Canada, British Navy Ship Muster Rolls and Pay Lists, 1757-1836 (available ancestry)
This database contains pay lists and muster rolls for Canadian ships and yards.

What You Can Find in the Records:
These records are made up of pay lists and muster rolls for both ships and naval yards in Canada and elsewhere (such as Cape of Good Hope) during an era when Great Britain was establishing itself as the dominant naval power in the world. Documents include records relating to the War of 1812 and ships on the Great Lakes.

Canada, British Regimental Registers of Service, 1756-1900 (available ancestry)
This database contains registers and other records providing details on soldiers and officers in British military units that served in Canada. These registers include description and succession books, returns of officers' services, casualty returns and regimental entry books, which include the names of enlisted men with details such as age, place of birth, trade and service. The records cover various periods between the years 1756 to 1878, with some returns of officers' services in the Royal Engineers up to the mid-1900s. Some registers include a nominal index, either at the beginning or end of the volume.

What You Can Find in the Records:
These records document things such as enlistment, commissions and appointments, dates of service, service history, casualties, desertion, pay and pensions, and discharges. The list of details that one might find in these records is comprehensive, although the discharge information might be stressed even more, such as when, where and why the pension was awarded and from time to time, the amount of the pension is noted.

National Archives
Vast resources available but most useful for military researchers are kept in the WO (War Office collections) and the ADM (Admiralty, Naval Forces, Royal Marines, Coastguard, and related bodies of the Admiralty):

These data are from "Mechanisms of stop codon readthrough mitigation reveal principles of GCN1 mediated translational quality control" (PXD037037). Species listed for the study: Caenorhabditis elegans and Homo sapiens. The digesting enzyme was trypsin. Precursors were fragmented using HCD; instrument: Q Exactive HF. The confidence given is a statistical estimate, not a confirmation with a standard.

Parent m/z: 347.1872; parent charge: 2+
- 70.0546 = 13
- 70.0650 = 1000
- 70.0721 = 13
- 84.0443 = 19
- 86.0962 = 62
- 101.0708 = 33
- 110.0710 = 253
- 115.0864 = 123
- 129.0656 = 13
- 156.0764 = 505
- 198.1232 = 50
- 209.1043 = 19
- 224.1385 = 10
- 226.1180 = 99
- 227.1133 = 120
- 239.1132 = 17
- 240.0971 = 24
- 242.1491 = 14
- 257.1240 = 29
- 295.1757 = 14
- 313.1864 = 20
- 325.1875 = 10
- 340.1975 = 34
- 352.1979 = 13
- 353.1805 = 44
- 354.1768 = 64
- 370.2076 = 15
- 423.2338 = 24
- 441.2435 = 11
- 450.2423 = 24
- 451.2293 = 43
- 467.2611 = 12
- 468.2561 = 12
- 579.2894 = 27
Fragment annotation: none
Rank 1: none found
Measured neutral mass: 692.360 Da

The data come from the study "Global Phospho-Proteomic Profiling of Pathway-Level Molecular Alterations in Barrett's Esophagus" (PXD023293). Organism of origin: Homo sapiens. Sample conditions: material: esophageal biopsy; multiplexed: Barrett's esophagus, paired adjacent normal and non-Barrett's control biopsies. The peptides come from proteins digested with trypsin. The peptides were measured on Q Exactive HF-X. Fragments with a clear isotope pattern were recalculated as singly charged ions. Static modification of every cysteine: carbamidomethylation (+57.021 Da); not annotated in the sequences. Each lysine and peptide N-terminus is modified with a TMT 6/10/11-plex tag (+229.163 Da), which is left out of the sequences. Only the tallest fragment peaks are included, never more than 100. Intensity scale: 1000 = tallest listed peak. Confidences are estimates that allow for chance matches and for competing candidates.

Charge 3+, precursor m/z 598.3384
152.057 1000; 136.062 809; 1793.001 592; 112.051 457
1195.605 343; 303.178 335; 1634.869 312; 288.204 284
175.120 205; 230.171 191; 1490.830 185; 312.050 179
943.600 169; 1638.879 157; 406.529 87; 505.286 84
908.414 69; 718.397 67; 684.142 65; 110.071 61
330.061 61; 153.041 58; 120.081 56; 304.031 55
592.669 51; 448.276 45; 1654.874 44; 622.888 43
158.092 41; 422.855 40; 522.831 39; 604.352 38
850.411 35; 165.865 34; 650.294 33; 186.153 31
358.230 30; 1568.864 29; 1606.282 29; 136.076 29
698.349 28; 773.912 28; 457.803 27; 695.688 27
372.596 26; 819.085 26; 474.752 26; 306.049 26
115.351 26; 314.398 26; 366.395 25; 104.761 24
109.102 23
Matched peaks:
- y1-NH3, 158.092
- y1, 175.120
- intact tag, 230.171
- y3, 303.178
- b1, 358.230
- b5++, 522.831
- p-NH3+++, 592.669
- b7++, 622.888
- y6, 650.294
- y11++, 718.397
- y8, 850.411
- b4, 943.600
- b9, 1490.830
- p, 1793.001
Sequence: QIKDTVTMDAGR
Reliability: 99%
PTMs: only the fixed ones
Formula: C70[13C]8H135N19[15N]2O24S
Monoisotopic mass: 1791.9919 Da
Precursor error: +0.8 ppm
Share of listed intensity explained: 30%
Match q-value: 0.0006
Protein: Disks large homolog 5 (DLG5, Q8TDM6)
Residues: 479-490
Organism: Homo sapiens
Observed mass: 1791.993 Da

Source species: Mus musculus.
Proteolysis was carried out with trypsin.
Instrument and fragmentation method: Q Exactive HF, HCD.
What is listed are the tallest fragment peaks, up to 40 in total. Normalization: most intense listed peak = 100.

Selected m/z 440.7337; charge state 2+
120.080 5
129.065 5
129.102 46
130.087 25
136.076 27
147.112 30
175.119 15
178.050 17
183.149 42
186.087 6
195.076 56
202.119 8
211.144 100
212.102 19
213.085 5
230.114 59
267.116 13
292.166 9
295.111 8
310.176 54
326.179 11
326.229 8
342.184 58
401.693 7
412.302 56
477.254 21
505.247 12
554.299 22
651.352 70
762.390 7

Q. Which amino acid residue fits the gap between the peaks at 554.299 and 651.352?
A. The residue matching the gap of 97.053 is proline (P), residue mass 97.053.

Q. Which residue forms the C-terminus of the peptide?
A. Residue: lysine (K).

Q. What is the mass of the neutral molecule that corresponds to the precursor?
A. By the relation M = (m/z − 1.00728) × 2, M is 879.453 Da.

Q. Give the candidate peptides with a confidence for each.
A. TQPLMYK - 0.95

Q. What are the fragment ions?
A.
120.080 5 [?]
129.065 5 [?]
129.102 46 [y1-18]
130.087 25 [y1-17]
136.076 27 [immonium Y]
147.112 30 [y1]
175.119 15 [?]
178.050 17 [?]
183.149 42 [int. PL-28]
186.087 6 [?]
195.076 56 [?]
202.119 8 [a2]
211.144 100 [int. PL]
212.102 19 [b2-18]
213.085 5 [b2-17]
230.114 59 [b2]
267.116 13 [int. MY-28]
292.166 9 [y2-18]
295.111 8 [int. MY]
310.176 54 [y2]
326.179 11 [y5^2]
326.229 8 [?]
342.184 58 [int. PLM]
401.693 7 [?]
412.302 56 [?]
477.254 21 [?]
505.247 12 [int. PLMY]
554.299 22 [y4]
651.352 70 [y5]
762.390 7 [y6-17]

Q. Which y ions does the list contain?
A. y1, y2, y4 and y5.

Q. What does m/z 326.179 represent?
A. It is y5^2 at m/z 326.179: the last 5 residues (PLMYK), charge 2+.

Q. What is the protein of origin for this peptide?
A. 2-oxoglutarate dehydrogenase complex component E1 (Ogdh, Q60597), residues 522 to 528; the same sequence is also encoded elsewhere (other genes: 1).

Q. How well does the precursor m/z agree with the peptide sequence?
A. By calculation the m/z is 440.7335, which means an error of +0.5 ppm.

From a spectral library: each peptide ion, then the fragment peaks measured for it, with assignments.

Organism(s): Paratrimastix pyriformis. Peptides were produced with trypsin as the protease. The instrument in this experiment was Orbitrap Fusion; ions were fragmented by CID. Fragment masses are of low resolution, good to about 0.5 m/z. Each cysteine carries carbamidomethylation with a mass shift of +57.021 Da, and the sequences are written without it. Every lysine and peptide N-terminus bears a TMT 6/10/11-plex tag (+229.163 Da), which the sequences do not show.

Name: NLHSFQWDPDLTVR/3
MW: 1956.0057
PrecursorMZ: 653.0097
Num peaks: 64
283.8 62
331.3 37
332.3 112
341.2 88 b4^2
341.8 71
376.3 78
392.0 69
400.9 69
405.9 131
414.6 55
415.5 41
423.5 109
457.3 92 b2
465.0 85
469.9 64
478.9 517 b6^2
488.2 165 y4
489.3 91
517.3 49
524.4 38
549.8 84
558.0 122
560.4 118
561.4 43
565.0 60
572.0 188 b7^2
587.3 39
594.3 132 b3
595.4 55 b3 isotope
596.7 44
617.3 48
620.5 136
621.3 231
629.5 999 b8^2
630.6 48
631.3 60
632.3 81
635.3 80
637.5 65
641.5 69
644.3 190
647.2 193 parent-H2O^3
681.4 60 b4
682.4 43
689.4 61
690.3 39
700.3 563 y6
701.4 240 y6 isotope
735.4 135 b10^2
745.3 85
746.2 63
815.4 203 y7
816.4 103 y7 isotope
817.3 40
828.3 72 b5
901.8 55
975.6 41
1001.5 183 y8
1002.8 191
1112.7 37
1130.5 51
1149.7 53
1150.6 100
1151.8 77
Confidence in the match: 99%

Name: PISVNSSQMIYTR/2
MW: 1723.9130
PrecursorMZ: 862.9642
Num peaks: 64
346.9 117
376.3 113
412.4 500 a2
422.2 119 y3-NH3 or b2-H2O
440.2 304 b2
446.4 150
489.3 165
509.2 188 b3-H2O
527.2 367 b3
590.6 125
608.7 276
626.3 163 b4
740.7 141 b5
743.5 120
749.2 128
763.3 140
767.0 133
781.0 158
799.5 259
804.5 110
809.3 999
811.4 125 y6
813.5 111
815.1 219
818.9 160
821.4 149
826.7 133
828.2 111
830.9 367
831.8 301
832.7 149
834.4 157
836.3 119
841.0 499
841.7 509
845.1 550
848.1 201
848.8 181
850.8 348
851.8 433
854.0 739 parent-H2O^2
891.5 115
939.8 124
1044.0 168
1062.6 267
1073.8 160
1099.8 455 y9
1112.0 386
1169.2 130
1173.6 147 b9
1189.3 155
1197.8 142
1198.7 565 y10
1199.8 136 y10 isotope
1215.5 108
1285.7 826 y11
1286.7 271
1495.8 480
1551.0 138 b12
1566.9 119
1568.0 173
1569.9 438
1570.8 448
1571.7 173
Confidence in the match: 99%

ADM
Records of the Admiralty, Naval Forces, Royal Marines, Coastguard, and related bodies concerning all aspects of the organisation and operation of the Royal Navy and associated naval forces.

War Office and successors: Registered Files (General Series)
Records created or inherited by the War Office, Armed Forces, Judge Advocate General, and related bodies relating to the administration of the armed forces.
Comprises records of:
General War Office records
Chief of the (Imperial) General Staff and its directorates
Commander-in-Chief, Military Secretary and Army Council
Army Medical services
Other administrative departments of the War Office
Finance departments
Central Department of the Permanent Secretary of State
Land Branch
Muster rolls
Board of General Officers
Royal Chelsea and Kilmainham Hospitals
Constable of the Tower of London
Research establishments
Armed forces records from commands, headquarters, regiments and corps
Auxiliary forces
Army in Ireland
Armed forces service records